What is psychological dependence? It’s a term used when a person becomes emotionally or mentally dependent on a substance, thinking they cannot live properly without it. This constant usage can impose danger to the life of the user. Psychological dependence is used to denote psychological addiction. However, the two aren’t exactly the same.
So, what is the difference between dependence and addiction?
Psychological dependence can refer to the physical dependence on a substance. It’s a buildup of tolerance to certain drugs that an individual constantly takes to feel high. However, dependence does not equate to addiction.
Addiction causes a change in behavior due to continuous substance abuse. An individual prioritizes the use of the substance regardless if it is harmful. It causes people to act irrationally. People often use the phrase psychological addiction while actually referring to what is psychological dependence. Take note that doctors use these terms in wide variations.
What Are the Symptoms of Psychological Dependence?
Symptoms of psychological dependence vary from one person to another but usually shows a mix of:
- Appetite loss
- Mood swings
- Intense craving for a particular substance to function
- Having difficulty concentrating
- Trouble sleeping
Physical Dependence Comparison
Physical dependence means a person relies on a substance to function. However, this isn’t always negative, such as when you take blood pressure medications. People depend on this drug because if they stop, a symptom of withdrawal would be present that would hinder the body from functioning properly.
To illustrate it better, let’s use caffeine to understand better what is psychological dependence, physical dependence, and the two together.
You’re used to drinking caffeinated drinks during an important event because you know you need the extra energy boost, but today you lost track of time and missed buying that latte on your way to work. You feel anxious because you could not get the caffeine boost, and you end up stuttering during your presentation as fear takes hold of you.
You prefer to drink a cup of coffee the minute you wake up every morning because your body relies on that caffeine to be alert and active. You stop drinking that coffee and notice you’re suddenly irritable and have trouble concentrating.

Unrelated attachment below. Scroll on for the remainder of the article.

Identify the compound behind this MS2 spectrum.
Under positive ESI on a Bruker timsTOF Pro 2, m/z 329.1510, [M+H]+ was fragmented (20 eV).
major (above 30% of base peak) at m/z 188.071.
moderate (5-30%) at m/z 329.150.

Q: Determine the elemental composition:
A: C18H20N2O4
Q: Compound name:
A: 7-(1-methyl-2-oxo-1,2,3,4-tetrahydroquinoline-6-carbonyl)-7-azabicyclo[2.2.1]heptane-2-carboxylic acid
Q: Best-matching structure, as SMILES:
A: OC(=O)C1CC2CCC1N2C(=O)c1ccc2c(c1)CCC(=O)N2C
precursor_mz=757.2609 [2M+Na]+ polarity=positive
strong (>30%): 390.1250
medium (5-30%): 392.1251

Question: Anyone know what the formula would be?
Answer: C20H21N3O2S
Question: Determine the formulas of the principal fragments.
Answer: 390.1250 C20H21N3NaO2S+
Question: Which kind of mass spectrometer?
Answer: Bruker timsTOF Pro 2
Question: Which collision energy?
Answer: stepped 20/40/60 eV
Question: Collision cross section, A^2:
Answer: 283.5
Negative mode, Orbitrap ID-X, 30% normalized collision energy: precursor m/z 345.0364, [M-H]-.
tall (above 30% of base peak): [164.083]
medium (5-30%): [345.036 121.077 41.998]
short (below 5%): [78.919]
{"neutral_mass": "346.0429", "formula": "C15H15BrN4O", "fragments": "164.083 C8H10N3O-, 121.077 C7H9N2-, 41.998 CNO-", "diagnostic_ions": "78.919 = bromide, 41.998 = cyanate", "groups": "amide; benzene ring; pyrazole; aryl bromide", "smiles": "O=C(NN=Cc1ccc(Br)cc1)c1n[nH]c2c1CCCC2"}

Psychological and Physical Dependence
You always think about that coffee the entire day, longing for its taste and smell and thinking of the road you take on your way to your favorite coffee shop. You crave the physical sensations of the coffee just as much as that familiar chime as you open the door to the cafe and that familiar sound of boiling water and grinding of beans.
It’s possible to experience both physical and psychological dependence.
People think that withdrawal symptoms from physical dependence are the same as the symptoms of withdrawal from opioids and alcohol. Withdrawal from these substances can be severe and sometimes become life threatening if left unattended.
However, many forms of physical dependence result in simpler withdrawal symptoms that are mostly just uncomfortable. It’s also possible to suffer withdrawal from both psychological and physical dependence.
Post-Acute Withdrawal Syndrome (PAWS)
Withdrawal has two stages.
Acute withdrawal is the first one. During this period, physical withdrawal symptoms are experienced. The second stage is the Post-Acute Withdrawal Syndrome (PAWS), during which the symptoms persist even after resolving acute withdrawal. PAWS is an example of psychological withdrawal. These symptoms come and go unexpectedly after the symptoms of physical withdrawal have receded.
Each episode of Post-Acute Withdrawal Syndrome lasts for a few days, and the triggers are not apparent. You might wake up one day having one of these symptoms and carry it for a few days, but as long as you endure it, it will pass as rapidly as it comes.
An important thing to remember is that although episodes usually last for just a few days, Post-Acute Withdrawal Syndrome may last for two years, and this condition ranges from mild to severe.
Treatment of physical dependence is straightforward. The best approach will be to work with a professional to reduce the dose over time and ultimately stop using it altogether. This would hinder the likelihood of a relapse. Withdrawal symptoms should be supervised to ensure safety.
Treatment for the symptoms of psychological dependence is more complicated. Professionals will measure the level of dependence to determine the best approach since treatment varies. Some treatments are:
- Detoxification of withdrawal from the drug.
- Living at a facility for supervised interaction with peers.
- Outpatient treatment where you can still work your obligations and stay at home.
- Therapy for individuals to target the cause, build up motivation, and enhance positive thinking.
- Aftercare treatments for long-term recovery.
The best course of action is to work with professionals to address whether you are experiencing psychological or physical dependence only or together. If you are looking for a recovery center near Clarksville, check Haven House.